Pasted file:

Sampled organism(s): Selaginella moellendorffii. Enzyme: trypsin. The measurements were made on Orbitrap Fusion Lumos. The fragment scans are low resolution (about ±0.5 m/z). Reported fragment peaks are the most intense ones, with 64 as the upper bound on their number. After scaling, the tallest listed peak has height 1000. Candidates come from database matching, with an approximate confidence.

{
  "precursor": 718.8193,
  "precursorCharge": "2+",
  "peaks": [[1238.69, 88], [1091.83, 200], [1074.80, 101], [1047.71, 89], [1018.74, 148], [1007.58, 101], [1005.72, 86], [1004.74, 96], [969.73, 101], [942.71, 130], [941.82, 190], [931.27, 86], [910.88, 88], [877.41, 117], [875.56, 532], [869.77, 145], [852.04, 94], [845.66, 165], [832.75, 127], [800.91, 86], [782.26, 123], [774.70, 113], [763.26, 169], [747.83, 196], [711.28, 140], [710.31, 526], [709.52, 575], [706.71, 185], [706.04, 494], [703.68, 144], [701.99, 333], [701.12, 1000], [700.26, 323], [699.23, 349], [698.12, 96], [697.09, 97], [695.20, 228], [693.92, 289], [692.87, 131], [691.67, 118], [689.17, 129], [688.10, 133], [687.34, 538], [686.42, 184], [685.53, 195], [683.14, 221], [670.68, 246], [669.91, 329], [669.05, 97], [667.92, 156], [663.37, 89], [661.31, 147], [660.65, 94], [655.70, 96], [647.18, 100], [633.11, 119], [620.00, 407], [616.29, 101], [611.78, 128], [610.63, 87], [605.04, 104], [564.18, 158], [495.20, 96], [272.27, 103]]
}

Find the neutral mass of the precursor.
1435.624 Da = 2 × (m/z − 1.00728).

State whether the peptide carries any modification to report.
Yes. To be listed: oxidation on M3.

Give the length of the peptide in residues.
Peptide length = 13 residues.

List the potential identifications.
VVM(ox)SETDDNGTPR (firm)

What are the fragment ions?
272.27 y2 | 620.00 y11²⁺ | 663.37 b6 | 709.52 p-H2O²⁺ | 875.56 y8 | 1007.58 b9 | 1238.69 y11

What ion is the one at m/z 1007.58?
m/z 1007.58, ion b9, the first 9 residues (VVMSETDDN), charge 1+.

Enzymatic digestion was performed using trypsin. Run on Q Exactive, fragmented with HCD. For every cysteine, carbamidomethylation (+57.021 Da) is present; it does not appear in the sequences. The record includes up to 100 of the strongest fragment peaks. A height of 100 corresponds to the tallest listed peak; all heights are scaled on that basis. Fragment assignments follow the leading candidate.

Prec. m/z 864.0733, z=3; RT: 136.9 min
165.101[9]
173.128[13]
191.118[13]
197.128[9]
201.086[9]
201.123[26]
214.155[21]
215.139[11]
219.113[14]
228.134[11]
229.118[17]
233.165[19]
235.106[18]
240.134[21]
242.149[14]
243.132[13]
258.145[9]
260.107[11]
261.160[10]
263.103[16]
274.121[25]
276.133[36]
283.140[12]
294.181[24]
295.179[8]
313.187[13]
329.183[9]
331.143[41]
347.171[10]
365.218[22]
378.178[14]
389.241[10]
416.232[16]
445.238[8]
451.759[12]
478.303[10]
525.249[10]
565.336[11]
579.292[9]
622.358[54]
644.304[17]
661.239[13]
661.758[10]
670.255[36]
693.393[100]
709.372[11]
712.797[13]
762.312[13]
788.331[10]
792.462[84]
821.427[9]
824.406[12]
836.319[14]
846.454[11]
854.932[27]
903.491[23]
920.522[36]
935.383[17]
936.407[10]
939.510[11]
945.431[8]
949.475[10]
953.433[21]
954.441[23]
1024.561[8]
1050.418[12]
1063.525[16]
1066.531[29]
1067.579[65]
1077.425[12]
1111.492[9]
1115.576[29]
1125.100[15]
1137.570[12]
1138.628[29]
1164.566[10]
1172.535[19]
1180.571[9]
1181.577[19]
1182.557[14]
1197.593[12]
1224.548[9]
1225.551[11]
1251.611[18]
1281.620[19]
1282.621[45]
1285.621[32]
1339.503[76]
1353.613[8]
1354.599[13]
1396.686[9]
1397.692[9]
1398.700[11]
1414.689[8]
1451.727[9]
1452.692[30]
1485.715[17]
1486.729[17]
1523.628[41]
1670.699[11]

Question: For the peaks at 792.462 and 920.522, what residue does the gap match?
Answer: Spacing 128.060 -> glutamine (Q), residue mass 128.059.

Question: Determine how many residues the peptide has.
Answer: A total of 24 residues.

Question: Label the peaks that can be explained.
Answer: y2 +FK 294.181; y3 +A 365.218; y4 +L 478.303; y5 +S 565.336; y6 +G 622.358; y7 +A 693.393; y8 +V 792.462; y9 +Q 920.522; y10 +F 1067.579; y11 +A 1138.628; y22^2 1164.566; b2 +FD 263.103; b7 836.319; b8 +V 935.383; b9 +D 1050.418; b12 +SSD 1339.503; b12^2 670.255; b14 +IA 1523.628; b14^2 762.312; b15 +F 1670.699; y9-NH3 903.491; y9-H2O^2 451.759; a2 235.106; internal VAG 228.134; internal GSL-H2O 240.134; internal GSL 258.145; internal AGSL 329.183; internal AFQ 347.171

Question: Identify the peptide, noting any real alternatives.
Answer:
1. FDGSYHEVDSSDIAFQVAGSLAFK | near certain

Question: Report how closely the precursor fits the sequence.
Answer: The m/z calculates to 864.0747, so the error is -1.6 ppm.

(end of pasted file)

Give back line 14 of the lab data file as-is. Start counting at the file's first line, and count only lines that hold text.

VVM(ox)SETDDNGTPR (firm)